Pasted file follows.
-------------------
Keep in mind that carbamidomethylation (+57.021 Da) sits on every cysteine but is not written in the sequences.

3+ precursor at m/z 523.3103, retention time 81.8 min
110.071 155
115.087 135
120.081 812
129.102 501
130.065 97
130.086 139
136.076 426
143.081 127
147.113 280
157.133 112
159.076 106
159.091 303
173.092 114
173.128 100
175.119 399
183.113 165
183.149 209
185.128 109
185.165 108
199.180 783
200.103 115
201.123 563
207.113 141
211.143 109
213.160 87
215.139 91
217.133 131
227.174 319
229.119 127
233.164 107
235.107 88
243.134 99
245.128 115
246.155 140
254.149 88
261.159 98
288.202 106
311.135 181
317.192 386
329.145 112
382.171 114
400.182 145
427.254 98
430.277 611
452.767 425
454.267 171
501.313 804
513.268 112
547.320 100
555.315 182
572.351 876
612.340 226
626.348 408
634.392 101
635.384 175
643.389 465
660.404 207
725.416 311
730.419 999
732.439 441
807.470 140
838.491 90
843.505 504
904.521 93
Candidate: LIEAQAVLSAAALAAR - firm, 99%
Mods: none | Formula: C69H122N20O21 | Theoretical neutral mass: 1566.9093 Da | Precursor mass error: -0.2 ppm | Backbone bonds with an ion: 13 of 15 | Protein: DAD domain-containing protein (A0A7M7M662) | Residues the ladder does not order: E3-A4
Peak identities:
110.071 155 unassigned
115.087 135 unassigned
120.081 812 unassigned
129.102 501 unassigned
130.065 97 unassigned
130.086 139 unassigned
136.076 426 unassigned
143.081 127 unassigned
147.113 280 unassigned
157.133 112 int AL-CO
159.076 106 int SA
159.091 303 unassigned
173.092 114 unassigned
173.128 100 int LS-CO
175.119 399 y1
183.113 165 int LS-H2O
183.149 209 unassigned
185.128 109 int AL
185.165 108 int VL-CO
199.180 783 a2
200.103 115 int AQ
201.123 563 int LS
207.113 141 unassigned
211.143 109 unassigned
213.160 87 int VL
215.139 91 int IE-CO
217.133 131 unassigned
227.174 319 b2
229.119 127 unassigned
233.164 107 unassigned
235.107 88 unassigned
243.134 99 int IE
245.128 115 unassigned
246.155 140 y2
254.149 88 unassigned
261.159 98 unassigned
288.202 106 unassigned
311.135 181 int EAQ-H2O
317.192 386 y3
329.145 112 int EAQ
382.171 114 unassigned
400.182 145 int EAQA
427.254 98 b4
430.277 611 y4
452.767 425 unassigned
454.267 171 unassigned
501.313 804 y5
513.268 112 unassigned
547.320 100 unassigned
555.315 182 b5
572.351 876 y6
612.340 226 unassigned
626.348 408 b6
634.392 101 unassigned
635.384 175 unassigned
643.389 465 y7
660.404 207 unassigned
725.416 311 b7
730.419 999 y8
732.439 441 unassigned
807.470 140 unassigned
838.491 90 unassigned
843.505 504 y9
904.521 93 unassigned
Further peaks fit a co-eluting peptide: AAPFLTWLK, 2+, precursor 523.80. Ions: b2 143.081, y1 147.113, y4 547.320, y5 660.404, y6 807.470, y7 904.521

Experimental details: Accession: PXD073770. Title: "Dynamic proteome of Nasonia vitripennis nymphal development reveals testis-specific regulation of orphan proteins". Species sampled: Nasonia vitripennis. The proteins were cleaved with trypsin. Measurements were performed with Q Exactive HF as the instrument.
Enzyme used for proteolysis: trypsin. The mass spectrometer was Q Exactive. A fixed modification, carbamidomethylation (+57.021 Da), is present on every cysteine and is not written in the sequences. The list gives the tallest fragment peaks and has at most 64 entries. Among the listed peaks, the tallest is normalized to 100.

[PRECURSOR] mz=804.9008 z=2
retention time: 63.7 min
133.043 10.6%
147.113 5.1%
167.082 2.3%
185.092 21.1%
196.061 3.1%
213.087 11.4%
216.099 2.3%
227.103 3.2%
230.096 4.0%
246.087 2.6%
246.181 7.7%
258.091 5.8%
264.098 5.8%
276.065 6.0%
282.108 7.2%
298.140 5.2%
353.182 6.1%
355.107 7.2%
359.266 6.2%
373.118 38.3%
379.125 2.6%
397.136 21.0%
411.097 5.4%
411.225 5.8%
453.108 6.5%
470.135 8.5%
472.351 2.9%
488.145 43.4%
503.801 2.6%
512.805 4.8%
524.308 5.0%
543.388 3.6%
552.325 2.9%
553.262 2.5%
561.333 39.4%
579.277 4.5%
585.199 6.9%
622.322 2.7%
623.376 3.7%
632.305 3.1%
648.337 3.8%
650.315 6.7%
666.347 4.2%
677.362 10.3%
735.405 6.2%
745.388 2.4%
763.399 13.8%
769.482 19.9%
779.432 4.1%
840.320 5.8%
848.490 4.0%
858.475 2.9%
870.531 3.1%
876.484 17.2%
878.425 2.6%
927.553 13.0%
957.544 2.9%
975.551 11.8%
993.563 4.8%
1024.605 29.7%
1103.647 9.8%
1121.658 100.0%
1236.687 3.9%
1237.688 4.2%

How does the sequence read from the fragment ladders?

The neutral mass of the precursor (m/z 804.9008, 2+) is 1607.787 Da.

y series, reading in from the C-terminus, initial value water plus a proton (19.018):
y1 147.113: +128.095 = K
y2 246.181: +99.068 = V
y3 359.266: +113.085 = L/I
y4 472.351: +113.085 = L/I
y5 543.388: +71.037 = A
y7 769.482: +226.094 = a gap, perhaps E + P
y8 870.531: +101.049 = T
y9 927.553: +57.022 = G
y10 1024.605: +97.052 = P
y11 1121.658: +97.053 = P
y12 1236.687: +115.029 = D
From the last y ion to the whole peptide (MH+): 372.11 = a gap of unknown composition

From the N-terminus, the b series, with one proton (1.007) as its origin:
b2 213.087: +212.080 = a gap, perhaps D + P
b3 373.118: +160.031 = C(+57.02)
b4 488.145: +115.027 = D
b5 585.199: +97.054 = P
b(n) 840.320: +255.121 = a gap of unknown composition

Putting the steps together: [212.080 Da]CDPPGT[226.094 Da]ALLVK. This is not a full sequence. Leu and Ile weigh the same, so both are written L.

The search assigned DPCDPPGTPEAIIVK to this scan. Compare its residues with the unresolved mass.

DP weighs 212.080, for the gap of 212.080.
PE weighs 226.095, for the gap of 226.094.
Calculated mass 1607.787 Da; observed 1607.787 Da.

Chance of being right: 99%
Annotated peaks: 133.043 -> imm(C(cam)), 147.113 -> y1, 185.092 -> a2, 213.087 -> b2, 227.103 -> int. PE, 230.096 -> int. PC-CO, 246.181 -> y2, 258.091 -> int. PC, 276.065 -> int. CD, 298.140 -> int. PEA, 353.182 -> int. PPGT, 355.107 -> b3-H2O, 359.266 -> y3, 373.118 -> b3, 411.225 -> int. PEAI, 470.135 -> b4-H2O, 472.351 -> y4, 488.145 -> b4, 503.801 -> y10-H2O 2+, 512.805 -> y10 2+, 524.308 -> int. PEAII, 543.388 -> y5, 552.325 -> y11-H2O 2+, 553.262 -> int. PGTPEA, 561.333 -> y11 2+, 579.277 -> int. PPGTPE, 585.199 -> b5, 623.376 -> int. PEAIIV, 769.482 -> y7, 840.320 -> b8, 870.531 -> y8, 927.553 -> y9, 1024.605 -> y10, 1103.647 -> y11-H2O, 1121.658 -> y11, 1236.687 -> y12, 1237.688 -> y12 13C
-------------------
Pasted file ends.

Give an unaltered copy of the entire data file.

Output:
Keep in mind that carbamidomethylation (+57.021 Da) sits on every cysteine but is not written in the sequences.

3+ precursor at m/z 523.3103, retention time 81.8 min
110.071 155
115.087 135
120.081 812
129.102 501
130.065 97
130.086 139
136.076 426
143.081 127
147.113 280
157.133 112
159.076 106
159.091 303
173.092 114
173.128 100
175.119 399
183.113 165
183.149 209
185.128 109
185.165 108
199.180 783
200.103 115
201.123 563
207.113 141
211.143 109
213.160 87
215.139 91
217.133 131
227.174 319
229.119 127
233.164 107
235.107 88
243.134 99
245.128 115
246.155 140
254.149 88
261.159 98
288.202 106
311.135 181
317.192 386
329.145 112
382.171 114
400.182 145
427.254 98
430.277 611
452.767 425
454.267 171
501.313 804
513.268 112
547.320 100
555.315 182
572.351 876
612.340 226
626.348 408
634.392 101
635.384 175
643.389 465
660.404 207
725.416 311
730.419 999
732.439 441
807.470 140
838.491 90
843.505 504
904.521 93
Candidate: LIEAQAVLSAAALAAR - firm, 99%
Mods: none | Formula: C69H122N20O21 | Theoretical neutral mass: 1566.9093 Da | Precursor mass error: -0.2 ppm | Backbone bonds with an ion: 13 of 15 | Protein: DAD domain-containing protein (A0A7M7M662) | Residues the ladder does not order: E3-A4
Peak identities:
110.071 155 unassigned
115.087 135 unassigned
120.081 812 unassigned
129.102 501 unassigned
130.065 97 unassigned
130.086 139 unassigned
136.076 426 unassigned
143.081 127 unassigned
147.113 280 unassigned
157.133 112 int AL-CO
159.076 106 int SA
159.091 303 unassigned
173.092 114 unassigned
173.128 100 int LS-CO
175.119 399 y1
183.113 165 int LS-H2O
183.149 209 unassigned
185.128 109 int AL
185.165 108 int VL-CO
199.180 783 a2
200.103 115 int AQ
201.123 563 int LS
207.113 141 unassigned
211.143 109 unassigned
213.160 87 int VL
215.139 91 int IE-CO
217.133 131 unassigned
227.174 319 b2
229.119 127 unassigned
233.164 107 unassigned
235.107 88 unassigned
243.134 99 int IE
245.128 115 unassigned
246.155 140 y2
254.149 88 unassigned
261.159 98 unassigned
288.202 106 unassigned
311.135 181 int EAQ-H2O
317.192 386 y3
329.145 112 int EAQ
382.171 114 unassigned
400.182 145 int EAQA
427.254 98 b4
430.277 611 y4
452.767 425 unassigned
454.267 171 unassigned
501.313 804 y5
513.268 112 unassigned
547.320 100 unassigned
555.315 182 b5
572.351 876 y6
612.340 226 unassigned
626.348 408 b6
634.392 101 unassigned
635.384 175 unassigned
643.389 465 y7
660.404 207 unassigned
725.416 311 b7
730.419 999 y8
732.439 441 unassigned
807.470 140 unassigned
838.491 90 unassigned
843.505 504 y9
904.521 93 unassigned
Further peaks fit a co-eluting peptide: AAPFLTWLK, 2+, precursor 523.80. Ions: b2 143.081, y1 147.113, y4 547.320, y5 660.404, y6 807.470, y7 904.521

Experimental details: Accession: PXD073770. Title: "Dynamic proteome of Nasonia vitripennis nymphal development reveals testis-specific regulation of orphan proteins". Species sampled: Nasonia vitripennis. The proteins were cleaved with trypsin. Measurements were performed with Q Exactive HF as the instrument.
Enzyme used for proteolysis: trypsin. The mass spectrometer was Q Exactive. A fixed modification, carbamidomethylation (+57.021 Da), is present on every cysteine and is not written in the sequences. The list gives the tallest fragment peaks and has at most 64 entries. Among the listed peaks, the tallest is normalized to 100.

[PRECURSOR] mz=804.9008 z=2
retention time: 63.7 min
133.043 10.6%
147.113 5.1%
167.082 2.3%
185.092 21.1%
196.061 3.1%
213.087 11.4%
216.099 2.3%
227.103 3.2%
230.096 4.0%
246.087 2.6%
246.181 7.7%
258.091 5.8%
264.098 5.8%
276.065 6.0%
282.108 7.2%
298.140 5.2%
353.182 6.1%
355.107 7.2%
359.266 6.2%
373.118 38.3%
379.125 2.6%
397.136 21.0%
411.097 5.4%
411.225 5.8%
453.108 6.5%
470.135 8.5%
472.351 2.9%
488.145 43.4%
503.801 2.6%
512.805 4.8%
524.308 5.0%
543.388 3.6%
552.325 2.9%
553.262 2.5%
561.333 39.4%
579.277 4.5%
585.199 6.9%
622.322 2.7%
623.376 3.7%
632.305 3.1%
648.337 3.8%
650.315 6.7%
666.347 4.2%
677.362 10.3%
735.405 6.2%
745.388 2.4%
763.399 13.8%
769.482 19.9%
779.432 4.1%
840.320 5.8%
848.490 4.0%
858.475 2.9%
870.531 3.1%
876.484 17.2%
878.425 2.6%
927.553 13.0%
957.544 2.9%
975.551 11.8%
993.563 4.8%
1024.605 29.7%
1103.647 9.8%
1121.658 100.0%
1236.687 3.9%
1237.688 4.2%

How does the sequence read from the fragment ladders?

The neutral mass of the precursor (m/z 804.9008, 2+) is 1607.787 Da.

y series, reading in from the C-terminus, initial value water plus a proton (19.018):
y1 147.113: +128.095 = K
y2 246.181: +99.068 = V
y3 359.266: +113.085 = L/I
y4 472.351: +113.085 = L/I
y5 543.388: +71.037 = A
y7 769.482: +226.094 = a gap, perhaps E + P
y8 870.531: +101.049 = T
y9 927.553: +57.022 = G
y10 1024.605: +97.052 = P
y11 1121.658: +97.053 = P
y12 1236.687: +115.029 = D
From the last y ion to the whole peptide (MH+): 372.11 = a gap of unknown composition

From the N-terminus, the b series, with one proton (1.007) as its origin:
b2 213.087: +212.080 = a gap, perhaps D + P
b3 373.118: +160.031 = C(+57.02)
b4 488.145: +115.027 = D
b5 585.199: +97.054 = P
b(n) 840.320: +255.121 = a gap of unknown composition

Putting the steps together: [212.080 Da]CDPPGT[226.094 Da]ALLVK. This is not a full sequence. Leu and Ile weigh the same, so both are written L.

The search assigned DPCDPPGTPEAIIVK to this scan. Compare its residues with the unresolved mass.

DP weighs 212.080, for the gap of 212.080.
PE weighs 226.095, for the gap of 226.094.
Calculated mass 1607.787 Da; observed 1607.787 Da.

Chance of being right: 99%
Annotated peaks: 133.043 -> imm(C(cam)), 147.113 -> y1, 185.092 -> a2, 213.087 -> b2, 227.103 -> int. PE, 230.096 -> int. PC-CO, 246.181 -> y2, 258.091 -> int. PC, 276.065 -> int. CD, 298.140 -> int. PEA, 353.182 -> int. PPGT, 355.107 -> b3-H2O, 359.266 -> y3, 373.118 -> b3, 411.225 -> int. PEAI, 470.135 -> b4-H2O, 472.351 -> y4, 488.145 -> b4, 503.801 -> y10-H2O 2+, 512.805 -> y10 2+, 524.308 -> int. PEAII, 543.388 -> y5, 552.325 -> y11-H2O 2+, 553.262 -> int. PGTPEA, 561.333 -> y11 2+, 579.277 -> int. PPGTPE, 585.199 -> b5, 623.376 -> int. PEAIIV, 769.482 -> y7, 840.320 -> b8, 870.531 -> y8, 927.553 -> y9, 1024.605 -> y10, 1103.647 -> y11-H2O, 1121.658 -> y11, 1236.687 -> y12, 1237.688 -> y12 13C